Next, I tried to layer the bottom parts of the garden with small tree limbs, leaves, grass clippings, compost, and dirt. I cut some plastic trash bags to put around the interior edges of the garden in the event I did not get all the holes patched well enough, just in case. I didn’t want the dirt to leak out when it rained.
Eventually I was nearing the top where I dumped quite a few bags of clean topsoil to build the shape I wanted.
Next came planting — rather deciding what to plant. I decided that this first year’s garden would be primarily experimental, so I bought some packets of seeds locally and some I ordered online (long-term heirloom garden type brands). Some I knew would probably not produce crops down in Texas, since they are designed for “northern” climates, but I thought I would give them a try.
Just as the initial plants barely cleared the dirt we had a freeze in early April. I had covered the top (very carefully) with taped-together newsprint to maybe help a little the night before, but I lost several green bean plants. They slowly turned yellow and died. Some of the other plants might have been impacted, as well, but I am not absolutely sure. However, I did the planting in two waves, the first on March 28 and the second on April 7. It was part of my plan to stagger them some. The freeze happened on April 6.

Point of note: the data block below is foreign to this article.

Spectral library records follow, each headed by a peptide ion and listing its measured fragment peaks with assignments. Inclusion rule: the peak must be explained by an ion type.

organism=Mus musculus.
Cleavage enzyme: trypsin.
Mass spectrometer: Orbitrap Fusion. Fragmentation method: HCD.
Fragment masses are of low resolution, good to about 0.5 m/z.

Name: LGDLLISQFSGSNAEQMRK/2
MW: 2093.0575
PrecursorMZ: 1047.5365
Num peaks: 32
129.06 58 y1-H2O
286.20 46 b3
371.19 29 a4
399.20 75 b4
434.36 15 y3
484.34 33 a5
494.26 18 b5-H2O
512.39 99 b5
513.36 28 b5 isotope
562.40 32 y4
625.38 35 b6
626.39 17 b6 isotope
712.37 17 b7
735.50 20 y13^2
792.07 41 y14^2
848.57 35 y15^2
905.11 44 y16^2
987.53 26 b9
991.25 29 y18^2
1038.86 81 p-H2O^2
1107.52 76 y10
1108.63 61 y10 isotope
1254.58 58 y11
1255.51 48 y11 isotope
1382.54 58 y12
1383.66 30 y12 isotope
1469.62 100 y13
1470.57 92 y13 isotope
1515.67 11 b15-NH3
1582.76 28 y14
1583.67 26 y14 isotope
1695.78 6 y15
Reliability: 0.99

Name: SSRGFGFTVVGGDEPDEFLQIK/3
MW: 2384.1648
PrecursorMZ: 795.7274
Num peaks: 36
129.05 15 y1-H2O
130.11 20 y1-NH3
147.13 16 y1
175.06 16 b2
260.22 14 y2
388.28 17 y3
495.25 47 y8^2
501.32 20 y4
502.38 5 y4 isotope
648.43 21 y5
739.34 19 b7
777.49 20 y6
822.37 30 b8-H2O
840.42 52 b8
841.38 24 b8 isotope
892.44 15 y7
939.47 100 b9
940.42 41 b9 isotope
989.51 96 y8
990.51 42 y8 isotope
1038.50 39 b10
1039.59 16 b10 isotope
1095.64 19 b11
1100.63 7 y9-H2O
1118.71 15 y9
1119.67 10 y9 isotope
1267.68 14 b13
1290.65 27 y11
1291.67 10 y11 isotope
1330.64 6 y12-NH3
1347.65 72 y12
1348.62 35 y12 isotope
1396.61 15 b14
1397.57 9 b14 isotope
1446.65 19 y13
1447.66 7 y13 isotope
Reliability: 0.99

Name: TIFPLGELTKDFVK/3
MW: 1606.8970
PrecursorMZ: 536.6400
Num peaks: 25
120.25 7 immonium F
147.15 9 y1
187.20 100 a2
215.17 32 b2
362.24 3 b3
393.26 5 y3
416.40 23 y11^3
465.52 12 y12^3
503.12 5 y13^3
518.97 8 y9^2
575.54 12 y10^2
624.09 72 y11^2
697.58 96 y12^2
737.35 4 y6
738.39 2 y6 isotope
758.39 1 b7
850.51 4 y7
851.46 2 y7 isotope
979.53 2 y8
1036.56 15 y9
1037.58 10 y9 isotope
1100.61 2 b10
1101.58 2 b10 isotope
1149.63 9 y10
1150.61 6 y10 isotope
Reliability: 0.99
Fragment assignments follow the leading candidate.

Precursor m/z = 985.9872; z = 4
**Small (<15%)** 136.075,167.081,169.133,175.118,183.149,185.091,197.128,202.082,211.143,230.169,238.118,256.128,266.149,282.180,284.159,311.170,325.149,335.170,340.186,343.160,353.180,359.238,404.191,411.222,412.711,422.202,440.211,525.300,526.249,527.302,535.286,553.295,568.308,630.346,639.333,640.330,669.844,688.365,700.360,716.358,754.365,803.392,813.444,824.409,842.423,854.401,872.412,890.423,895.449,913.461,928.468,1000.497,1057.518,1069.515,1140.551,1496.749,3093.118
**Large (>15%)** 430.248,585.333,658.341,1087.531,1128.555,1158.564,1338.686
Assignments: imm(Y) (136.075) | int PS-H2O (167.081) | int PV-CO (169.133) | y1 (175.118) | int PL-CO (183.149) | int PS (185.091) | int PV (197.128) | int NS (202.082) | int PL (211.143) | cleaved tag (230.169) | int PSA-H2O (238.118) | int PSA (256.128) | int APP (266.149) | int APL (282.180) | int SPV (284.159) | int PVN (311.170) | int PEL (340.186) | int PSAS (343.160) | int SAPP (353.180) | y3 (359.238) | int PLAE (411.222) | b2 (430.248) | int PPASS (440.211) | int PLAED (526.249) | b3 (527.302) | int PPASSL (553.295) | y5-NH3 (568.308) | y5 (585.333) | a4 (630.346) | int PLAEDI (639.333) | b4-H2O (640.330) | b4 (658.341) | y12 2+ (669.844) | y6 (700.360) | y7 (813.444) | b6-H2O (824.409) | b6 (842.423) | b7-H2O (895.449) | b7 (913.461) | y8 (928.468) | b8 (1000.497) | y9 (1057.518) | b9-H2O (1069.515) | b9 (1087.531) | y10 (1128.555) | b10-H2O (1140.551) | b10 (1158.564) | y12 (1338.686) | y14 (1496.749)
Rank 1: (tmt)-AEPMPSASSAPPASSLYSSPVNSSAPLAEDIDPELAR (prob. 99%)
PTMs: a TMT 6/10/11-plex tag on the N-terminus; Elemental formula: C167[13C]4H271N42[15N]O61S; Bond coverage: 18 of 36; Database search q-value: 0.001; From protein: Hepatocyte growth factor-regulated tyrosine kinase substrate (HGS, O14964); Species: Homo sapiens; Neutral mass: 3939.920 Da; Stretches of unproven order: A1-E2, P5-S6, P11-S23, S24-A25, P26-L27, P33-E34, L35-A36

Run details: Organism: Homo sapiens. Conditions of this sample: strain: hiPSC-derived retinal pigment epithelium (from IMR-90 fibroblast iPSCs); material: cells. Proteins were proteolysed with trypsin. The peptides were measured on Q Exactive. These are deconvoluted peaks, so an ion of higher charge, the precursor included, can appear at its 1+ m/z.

As a note, I planted some of the green beans in flower planters and some in the square holes of cinder blocks, as well. Some of the cinder block plants did okay, but the ones in flower planters did not. I also put in some wire fencing on two sides of the garden in the event something wanted to climb up them. Several did.
I spent about 10-15 minutes a day watering from a hose and sprinkler, unless it rained. There’s no use washing your car in a rainstorm, so I figured that applied to plants as well. However, I did miss watering on a few sunny days when I felt the garden was moist enough.